PROM 50 is programmed so that when it receives an address input signal, it determines whether that address input represents the amplified or the attenuated signal, based upon the state of comparator 46 output. In addition, PROM 50 receives a signal from switch 20 which indicates which of the two ultrasonic frequencies have been selected by the operator, thus allowing PROM 48 to select the appropriate output data representative of the receive transducer signal.
The output signal of PROM 50 is converted by a digital-toanalog converter (DAC) 52 into an analog signal, which varies from 0 to 10 Vpp, which is then supplied to additional circuitry (not part of the present invention) for analysis and display.
Referring now to FIG. 2, dual tuned amplifier circuits 16 and 18 are shown in greater detail. Since the operation of the components of tuned amplifiers 16 and 18 is well-known, such components are shown in FIG. 2 but will not be described. The output signal of the receive transducer is provided to input terminal 15. The signal is then provided to two tuned amplifier circuits, 16 and 18. Amplifier circuit 16 provides 45 dB amplification to the signal through the operation of transistor 92 and associated circuitry. Amplifier circuit 18 operates to provide -20 dB attenuation to the signal through the operation of resistors 54, 56, 58, and 60.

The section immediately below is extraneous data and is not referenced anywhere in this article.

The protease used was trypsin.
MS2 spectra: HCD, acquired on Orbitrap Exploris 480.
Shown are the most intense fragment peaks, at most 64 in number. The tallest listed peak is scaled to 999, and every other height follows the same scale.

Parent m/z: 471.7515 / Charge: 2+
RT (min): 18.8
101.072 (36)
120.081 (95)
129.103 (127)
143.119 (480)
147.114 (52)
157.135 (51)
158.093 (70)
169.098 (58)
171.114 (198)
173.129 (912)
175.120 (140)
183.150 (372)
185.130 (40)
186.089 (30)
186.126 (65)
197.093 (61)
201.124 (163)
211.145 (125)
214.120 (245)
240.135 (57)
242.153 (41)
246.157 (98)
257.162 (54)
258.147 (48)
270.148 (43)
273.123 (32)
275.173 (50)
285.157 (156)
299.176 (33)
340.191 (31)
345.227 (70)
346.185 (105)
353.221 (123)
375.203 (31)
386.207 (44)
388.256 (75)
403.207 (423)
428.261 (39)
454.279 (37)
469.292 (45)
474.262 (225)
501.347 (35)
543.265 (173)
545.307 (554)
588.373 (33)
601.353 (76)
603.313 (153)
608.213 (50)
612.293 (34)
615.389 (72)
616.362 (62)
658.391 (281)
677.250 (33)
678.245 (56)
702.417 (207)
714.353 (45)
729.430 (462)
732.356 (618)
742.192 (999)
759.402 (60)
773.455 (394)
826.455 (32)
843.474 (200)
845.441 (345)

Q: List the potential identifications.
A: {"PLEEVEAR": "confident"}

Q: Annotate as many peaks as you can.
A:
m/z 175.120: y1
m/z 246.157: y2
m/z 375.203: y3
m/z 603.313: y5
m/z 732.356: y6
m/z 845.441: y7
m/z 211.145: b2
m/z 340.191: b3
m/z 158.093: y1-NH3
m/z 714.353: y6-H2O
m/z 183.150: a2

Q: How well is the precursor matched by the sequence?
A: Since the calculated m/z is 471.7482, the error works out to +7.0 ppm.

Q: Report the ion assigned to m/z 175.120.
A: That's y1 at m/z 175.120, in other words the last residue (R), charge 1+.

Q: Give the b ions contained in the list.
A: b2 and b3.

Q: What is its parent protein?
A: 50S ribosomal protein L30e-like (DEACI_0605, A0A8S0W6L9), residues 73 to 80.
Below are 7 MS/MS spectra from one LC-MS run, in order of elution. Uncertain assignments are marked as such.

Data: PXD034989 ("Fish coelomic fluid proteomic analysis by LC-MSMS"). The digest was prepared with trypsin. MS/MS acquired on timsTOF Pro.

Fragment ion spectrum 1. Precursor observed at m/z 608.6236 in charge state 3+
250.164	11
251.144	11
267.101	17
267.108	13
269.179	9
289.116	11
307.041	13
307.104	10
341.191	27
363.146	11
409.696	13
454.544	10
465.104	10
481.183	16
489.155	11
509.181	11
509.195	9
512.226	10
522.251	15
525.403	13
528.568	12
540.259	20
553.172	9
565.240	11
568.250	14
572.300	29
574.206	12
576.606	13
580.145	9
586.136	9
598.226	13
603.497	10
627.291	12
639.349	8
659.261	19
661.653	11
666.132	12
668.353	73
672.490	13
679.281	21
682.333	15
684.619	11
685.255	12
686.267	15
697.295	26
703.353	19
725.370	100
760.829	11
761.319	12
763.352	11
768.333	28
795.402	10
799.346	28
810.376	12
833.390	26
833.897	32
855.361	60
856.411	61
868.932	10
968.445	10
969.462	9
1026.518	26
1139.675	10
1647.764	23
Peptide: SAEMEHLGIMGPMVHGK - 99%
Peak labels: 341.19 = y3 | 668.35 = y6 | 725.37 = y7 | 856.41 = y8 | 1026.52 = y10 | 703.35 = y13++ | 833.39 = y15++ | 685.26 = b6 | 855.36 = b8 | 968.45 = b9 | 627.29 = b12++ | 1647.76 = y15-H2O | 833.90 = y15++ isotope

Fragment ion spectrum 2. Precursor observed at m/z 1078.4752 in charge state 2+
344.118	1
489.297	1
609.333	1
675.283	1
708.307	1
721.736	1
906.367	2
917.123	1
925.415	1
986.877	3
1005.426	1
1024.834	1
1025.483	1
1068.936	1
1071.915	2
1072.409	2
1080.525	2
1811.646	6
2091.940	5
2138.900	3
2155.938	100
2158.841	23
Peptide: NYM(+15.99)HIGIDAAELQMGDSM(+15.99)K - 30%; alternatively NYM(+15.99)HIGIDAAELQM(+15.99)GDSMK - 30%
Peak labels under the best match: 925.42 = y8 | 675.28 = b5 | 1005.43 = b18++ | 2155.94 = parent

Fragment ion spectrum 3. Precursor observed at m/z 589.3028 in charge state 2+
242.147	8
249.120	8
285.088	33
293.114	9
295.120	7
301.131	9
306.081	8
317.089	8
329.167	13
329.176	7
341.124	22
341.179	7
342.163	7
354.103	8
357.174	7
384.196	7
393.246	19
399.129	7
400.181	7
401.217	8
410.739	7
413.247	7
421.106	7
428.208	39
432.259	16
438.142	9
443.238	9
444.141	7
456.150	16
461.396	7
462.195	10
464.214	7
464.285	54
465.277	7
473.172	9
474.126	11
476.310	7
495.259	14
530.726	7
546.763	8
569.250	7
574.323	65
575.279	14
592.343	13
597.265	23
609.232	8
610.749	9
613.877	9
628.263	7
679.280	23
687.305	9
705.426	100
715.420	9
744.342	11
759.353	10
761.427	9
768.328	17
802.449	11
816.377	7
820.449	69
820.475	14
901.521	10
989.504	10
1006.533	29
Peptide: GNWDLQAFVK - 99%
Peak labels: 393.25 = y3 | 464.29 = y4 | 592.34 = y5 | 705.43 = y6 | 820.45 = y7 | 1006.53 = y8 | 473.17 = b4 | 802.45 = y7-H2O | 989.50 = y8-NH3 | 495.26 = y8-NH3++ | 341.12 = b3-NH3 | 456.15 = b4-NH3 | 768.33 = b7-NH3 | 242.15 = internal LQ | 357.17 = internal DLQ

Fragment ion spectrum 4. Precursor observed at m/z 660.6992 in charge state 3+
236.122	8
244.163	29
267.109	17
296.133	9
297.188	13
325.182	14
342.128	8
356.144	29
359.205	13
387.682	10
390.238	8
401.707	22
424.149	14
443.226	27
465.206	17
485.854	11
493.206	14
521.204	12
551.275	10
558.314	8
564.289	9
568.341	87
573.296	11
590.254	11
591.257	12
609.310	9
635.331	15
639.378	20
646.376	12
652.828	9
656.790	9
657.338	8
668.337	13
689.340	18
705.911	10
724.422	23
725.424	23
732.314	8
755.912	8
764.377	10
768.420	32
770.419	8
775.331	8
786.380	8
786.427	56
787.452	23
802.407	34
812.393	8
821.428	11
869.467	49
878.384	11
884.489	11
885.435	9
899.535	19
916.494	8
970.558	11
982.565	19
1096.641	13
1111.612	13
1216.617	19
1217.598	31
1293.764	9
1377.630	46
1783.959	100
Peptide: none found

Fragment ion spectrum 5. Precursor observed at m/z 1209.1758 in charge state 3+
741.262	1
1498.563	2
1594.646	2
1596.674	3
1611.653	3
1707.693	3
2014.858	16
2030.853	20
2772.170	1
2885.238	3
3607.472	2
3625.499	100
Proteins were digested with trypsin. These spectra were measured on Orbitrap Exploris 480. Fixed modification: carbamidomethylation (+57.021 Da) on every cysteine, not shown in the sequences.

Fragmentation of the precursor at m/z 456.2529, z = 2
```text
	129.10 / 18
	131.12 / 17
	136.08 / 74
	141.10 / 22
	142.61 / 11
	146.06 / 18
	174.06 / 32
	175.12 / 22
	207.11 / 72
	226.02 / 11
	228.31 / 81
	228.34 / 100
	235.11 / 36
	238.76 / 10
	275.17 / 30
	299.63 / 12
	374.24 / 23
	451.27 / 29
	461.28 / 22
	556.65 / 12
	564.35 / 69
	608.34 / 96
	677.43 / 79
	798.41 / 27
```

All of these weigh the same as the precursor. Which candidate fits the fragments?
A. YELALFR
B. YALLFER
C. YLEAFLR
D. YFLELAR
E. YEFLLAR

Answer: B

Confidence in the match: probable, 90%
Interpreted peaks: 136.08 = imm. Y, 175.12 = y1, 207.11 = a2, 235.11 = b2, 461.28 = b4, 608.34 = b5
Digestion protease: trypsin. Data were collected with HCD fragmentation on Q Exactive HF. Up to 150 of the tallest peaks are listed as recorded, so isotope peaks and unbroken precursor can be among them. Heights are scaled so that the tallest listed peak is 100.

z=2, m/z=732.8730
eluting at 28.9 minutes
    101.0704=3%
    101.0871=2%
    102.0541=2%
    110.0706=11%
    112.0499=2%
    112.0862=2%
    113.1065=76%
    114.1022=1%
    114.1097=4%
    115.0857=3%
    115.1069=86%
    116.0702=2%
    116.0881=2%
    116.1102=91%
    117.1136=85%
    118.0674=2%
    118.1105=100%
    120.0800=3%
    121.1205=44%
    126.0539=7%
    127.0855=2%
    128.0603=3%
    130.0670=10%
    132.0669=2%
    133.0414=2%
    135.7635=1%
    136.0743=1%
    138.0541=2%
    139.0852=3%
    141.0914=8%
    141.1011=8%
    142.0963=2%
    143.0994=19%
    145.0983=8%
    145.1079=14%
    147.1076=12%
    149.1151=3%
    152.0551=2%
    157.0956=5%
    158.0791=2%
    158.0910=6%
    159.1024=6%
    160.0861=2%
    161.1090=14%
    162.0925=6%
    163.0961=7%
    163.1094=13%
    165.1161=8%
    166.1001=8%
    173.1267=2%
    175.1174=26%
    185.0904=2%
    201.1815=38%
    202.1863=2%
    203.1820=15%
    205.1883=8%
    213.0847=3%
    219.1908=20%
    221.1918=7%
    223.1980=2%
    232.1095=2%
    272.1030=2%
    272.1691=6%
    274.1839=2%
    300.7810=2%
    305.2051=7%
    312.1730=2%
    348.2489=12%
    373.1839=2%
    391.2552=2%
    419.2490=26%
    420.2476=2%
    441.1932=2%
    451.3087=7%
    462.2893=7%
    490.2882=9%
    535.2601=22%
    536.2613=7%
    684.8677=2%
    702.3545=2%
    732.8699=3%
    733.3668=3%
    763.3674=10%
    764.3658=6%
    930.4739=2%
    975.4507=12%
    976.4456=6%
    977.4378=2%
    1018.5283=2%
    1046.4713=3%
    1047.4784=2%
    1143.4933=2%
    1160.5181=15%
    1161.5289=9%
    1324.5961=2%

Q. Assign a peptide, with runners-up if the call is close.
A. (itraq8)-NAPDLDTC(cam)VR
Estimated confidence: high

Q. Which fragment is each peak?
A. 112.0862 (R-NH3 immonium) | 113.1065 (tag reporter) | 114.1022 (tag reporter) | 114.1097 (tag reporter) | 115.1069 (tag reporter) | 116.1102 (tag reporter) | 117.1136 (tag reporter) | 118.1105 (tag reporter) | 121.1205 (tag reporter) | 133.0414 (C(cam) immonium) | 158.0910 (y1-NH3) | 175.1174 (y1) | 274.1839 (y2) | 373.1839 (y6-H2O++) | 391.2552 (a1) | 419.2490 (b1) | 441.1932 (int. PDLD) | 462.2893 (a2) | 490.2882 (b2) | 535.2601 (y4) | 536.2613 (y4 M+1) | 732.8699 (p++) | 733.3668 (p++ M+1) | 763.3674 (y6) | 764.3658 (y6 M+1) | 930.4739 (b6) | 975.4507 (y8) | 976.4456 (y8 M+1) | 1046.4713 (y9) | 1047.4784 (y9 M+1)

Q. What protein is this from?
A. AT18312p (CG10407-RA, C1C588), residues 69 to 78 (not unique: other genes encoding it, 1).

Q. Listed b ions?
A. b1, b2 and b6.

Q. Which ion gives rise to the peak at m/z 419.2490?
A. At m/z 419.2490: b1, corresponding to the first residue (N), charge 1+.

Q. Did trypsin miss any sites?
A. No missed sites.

Both the amplified signal and the attenuated signal are supplied to identical buffer circuits 62 and 64 which provide output signals to output terminals 20 and 22 of the dual tuned amplifier circuits.
The capability of switching from a first to a second ultrasonic frequency is provided by switching circuits 70 and 72. These switching circuits operate to select one of two tuned circuits 74, 76 and 78, 80 in each tuned amplifier circuit in response to a signal from switch 20, which is supplied to terminal 19. Referring first to the amplifier circuit 16 shown in detail in the top portion of FIG. 2, when switch contact 82, which operates in response to the signal received from switch 20, touches contact 84, tuned circuit 74 consisting of inductor 86, resistor 88, and variable capacitor 90 is connected into the collector circuit of transistor 92 of tuned amplifier 16. When switch contact 20 is touching contact 94, tuned circuit 76 consisting of inductor 96, resistor 89, and variable capacitor 98 is switched into collector circuit of transistor 92.